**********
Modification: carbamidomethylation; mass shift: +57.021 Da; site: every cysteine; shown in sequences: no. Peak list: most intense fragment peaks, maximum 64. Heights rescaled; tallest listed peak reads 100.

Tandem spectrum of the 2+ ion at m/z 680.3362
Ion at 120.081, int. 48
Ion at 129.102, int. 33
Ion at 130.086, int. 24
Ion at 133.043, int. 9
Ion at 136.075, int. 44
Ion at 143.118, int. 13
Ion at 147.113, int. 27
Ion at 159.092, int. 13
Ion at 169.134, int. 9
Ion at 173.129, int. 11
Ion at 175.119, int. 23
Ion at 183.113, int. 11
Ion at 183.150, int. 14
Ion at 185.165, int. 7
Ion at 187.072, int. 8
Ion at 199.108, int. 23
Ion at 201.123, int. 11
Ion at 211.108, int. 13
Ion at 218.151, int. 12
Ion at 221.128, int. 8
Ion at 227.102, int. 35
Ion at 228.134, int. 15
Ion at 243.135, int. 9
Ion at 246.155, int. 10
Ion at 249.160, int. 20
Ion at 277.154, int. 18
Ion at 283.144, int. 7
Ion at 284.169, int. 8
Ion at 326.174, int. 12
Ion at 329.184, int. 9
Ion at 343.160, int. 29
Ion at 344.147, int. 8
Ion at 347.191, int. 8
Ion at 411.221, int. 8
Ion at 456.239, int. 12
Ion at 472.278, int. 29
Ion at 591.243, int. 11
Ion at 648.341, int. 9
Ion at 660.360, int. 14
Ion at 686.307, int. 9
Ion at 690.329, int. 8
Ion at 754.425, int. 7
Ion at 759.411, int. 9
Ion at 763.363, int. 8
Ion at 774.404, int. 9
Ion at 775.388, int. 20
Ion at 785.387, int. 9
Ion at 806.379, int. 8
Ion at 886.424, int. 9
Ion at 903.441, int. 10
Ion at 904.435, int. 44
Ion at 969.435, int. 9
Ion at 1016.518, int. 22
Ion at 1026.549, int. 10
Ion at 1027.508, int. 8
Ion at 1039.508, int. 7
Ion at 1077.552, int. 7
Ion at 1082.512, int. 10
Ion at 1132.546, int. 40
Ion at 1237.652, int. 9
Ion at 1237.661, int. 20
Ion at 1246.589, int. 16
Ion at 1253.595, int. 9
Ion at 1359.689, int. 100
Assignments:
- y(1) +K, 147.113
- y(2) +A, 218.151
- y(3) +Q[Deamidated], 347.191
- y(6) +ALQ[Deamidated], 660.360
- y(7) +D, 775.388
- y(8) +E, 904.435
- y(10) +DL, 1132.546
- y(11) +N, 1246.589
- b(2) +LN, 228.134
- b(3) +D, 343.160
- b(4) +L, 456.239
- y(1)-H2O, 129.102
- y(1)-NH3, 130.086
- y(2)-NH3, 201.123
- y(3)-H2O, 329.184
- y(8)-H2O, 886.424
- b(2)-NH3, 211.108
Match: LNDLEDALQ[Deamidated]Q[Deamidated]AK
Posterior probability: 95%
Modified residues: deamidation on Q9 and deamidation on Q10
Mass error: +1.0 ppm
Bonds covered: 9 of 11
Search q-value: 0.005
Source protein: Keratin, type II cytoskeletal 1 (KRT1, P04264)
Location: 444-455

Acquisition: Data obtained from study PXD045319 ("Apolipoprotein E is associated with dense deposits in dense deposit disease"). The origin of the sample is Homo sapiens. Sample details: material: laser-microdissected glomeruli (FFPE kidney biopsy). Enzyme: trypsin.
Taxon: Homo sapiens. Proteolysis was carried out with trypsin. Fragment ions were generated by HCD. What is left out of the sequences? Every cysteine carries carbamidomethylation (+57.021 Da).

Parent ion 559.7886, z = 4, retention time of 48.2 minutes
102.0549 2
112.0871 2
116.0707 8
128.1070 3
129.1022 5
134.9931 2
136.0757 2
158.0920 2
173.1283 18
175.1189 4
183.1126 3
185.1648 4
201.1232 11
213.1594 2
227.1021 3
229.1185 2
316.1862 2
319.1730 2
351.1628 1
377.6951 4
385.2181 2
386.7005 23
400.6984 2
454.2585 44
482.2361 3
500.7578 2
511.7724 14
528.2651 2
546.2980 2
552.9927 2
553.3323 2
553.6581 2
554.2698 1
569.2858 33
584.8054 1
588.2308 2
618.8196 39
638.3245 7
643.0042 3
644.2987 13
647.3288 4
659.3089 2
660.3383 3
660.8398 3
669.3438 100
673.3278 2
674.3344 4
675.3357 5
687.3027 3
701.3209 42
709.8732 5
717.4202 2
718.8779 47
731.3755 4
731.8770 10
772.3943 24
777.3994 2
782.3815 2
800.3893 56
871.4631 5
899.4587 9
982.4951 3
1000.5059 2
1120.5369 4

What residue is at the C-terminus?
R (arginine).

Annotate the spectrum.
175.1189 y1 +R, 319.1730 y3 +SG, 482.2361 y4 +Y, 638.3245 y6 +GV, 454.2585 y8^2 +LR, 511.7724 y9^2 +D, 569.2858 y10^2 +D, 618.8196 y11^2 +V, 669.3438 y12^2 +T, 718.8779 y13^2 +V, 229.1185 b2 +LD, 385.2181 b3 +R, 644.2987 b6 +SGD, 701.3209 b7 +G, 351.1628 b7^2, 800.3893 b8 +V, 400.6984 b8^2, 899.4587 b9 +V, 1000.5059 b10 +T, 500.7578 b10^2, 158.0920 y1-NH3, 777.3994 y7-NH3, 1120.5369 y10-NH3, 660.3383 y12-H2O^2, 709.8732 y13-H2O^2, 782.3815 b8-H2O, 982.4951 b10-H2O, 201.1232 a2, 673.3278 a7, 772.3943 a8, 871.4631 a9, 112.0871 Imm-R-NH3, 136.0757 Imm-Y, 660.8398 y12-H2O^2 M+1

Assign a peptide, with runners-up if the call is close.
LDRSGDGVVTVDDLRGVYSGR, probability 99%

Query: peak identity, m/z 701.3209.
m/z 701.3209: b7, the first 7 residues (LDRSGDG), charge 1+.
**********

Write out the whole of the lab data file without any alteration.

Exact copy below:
Modification: carbamidomethylation; mass shift: +57.021 Da; site: every cysteine; shown in sequences: no. Peak list: most intense fragment peaks, maximum 64. Heights rescaled; tallest listed peak reads 100.

Tandem spectrum of the 2+ ion at m/z 680.3362
Ion at 120.081, int. 48
Ion at 129.102, int. 33
Ion at 130.086, int. 24
Ion at 133.043, int. 9
Ion at 136.075, int. 44
Ion at 143.118, int. 13
Ion at 147.113, int. 27
Ion at 159.092, int. 13
Ion at 169.134, int. 9
Ion at 173.129, int. 11
Ion at 175.119, int. 23
Ion at 183.113, int. 11
Ion at 183.150, int. 14
Ion at 185.165, int. 7
Ion at 187.072, int. 8
Ion at 199.108, int. 23
Ion at 201.123, int. 11
Ion at 211.108, int. 13
Ion at 218.151, int. 12
Ion at 221.128, int. 8
Ion at 227.102, int. 35
Ion at 228.134, int. 15
Ion at 243.135, int. 9
Ion at 246.155, int. 10
Ion at 249.160, int. 20
Ion at 277.154, int. 18
Ion at 283.144, int. 7
Ion at 284.169, int. 8
Ion at 326.174, int. 12
Ion at 329.184, int. 9
Ion at 343.160, int. 29
Ion at 344.147, int. 8
Ion at 347.191, int. 8
Ion at 411.221, int. 8
Ion at 456.239, int. 12
Ion at 472.278, int. 29
Ion at 591.243, int. 11
Ion at 648.341, int. 9
Ion at 660.360, int. 14
Ion at 686.307, int. 9
Ion at 690.329, int. 8
Ion at 754.425, int. 7
Ion at 759.411, int. 9
Ion at 763.363, int. 8
Ion at 774.404, int. 9
Ion at 775.388, int. 20
Ion at 785.387, int. 9
Ion at 806.379, int. 8
Ion at 886.424, int. 9
Ion at 903.441, int. 10
Ion at 904.435, int. 44
Ion at 969.435, int. 9
Ion at 1016.518, int. 22
Ion at 1026.549, int. 10
Ion at 1027.508, int. 8
Ion at 1039.508, int. 7
Ion at 1077.552, int. 7
Ion at 1082.512, int. 10
Ion at 1132.546, int. 40
Ion at 1237.652, int. 9
Ion at 1237.661, int. 20
Ion at 1246.589, int. 16
Ion at 1253.595, int. 9
Ion at 1359.689, int. 100
Assignments:
- y(1) +K, 147.113
- y(2) +A, 218.151
- y(3) +Q[Deamidated], 347.191
- y(6) +ALQ[Deamidated], 660.360
- y(7) +D, 775.388
- y(8) +E, 904.435
- y(10) +DL, 1132.546
- y(11) +N, 1246.589
- b(2) +LN, 228.134
- b(3) +D, 343.160
- b(4) +L, 456.239
- y(1)-H2O, 129.102
- y(1)-NH3, 130.086
- y(2)-NH3, 201.123
- y(3)-H2O, 329.184
- y(8)-H2O, 886.424
- b(2)-NH3, 211.108
Match: LNDLEDALQ[Deamidated]Q[Deamidated]AK
Posterior probability: 95%
Modified residues: deamidation on Q9 and deamidation on Q10
Mass error: +1.0 ppm
Bonds covered: 9 of 11
Search q-value: 0.005
Source protein: Keratin, type II cytoskeletal 1 (KRT1, P04264)
Location: 444-455

Acquisition: Data obtained from study PXD045319 ("Apolipoprotein E is associated with dense deposits in dense deposit disease"). The origin of the sample is Homo sapiens. Sample details: material: laser-microdissected glomeruli (FFPE kidney biopsy). Enzyme: trypsin.
Taxon: Homo sapiens. Proteolysis was carried out with trypsin. Fragment ions were generated by HCD. What is left out of the sequences? Every cysteine carries carbamidomethylation (+57.021 Da).

Parent ion 559.7886, z = 4, retention time of 48.2 minutes
102.0549 2
112.0871 2
116.0707 8
128.1070 3
129.1022 5
134.9931 2
136.0757 2
158.0920 2
173.1283 18
175.1189 4
183.1126 3
185.1648 4
201.1232 11
213.1594 2
227.1021 3
229.1185 2
316.1862 2
319.1730 2
351.1628 1
377.6951 4
385.2181 2
386.7005 23
400.6984 2
454.2585 44
482.2361 3
500.7578 2
511.7724 14
528.2651 2
546.2980 2
552.9927 2
553.3323 2
553.6581 2
554.2698 1
569.2858 33
584.8054 1
588.2308 2
618.8196 39
638.3245 7
643.0042 3
644.2987 13
647.3288 4
659.3089 2
660.3383 3
660.8398 3
669.3438 100
673.3278 2
674.3344 4
675.3357 5
687.3027 3
701.3209 42
709.8732 5
717.4202 2
718.8779 47
731.3755 4
731.8770 10
772.3943 24
777.3994 2
782.3815 2
800.3893 56
871.4631 5
899.4587 9
982.4951 3
1000.5059 2
1120.5369 4

What residue is at the C-terminus?
R (arginine).

Annotate the spectrum.
175.1189 y1 +R, 319.1730 y3 +SG, 482.2361 y4 +Y, 638.3245 y6 +GV, 454.2585 y8^2 +LR, 511.7724 y9^2 +D, 569.2858 y10^2 +D, 618.8196 y11^2 +V, 669.3438 y12^2 +T, 718.8779 y13^2 +V, 229.1185 b2 +LD, 385.2181 b3 +R, 644.2987 b6 +SGD, 701.3209 b7 +G, 351.1628 b7^2, 800.3893 b8 +V, 400.6984 b8^2, 899.4587 b9 +V, 1000.5059 b10 +T, 500.7578 b10^2, 158.0920 y1-NH3, 777.3994 y7-NH3, 1120.5369 y10-NH3, 660.3383 y12-H2O^2, 709.8732 y13-H2O^2, 782.3815 b8-H2O, 982.4951 b10-H2O, 201.1232 a2, 673.3278 a7, 772.3943 a8, 871.4631 a9, 112.0871 Imm-R-NH3, 136.0757 Imm-Y, 660.8398 y12-H2O^2 M+1

Assign a peptide, with runners-up if the call is close.
LDRSGDGVVTVDDLRGVYSGR, probability 99%

Query: peak identity, m/z 701.3209.
m/z 701.3209: b7, the first 7 residues (LDRSGDG), charge 1+.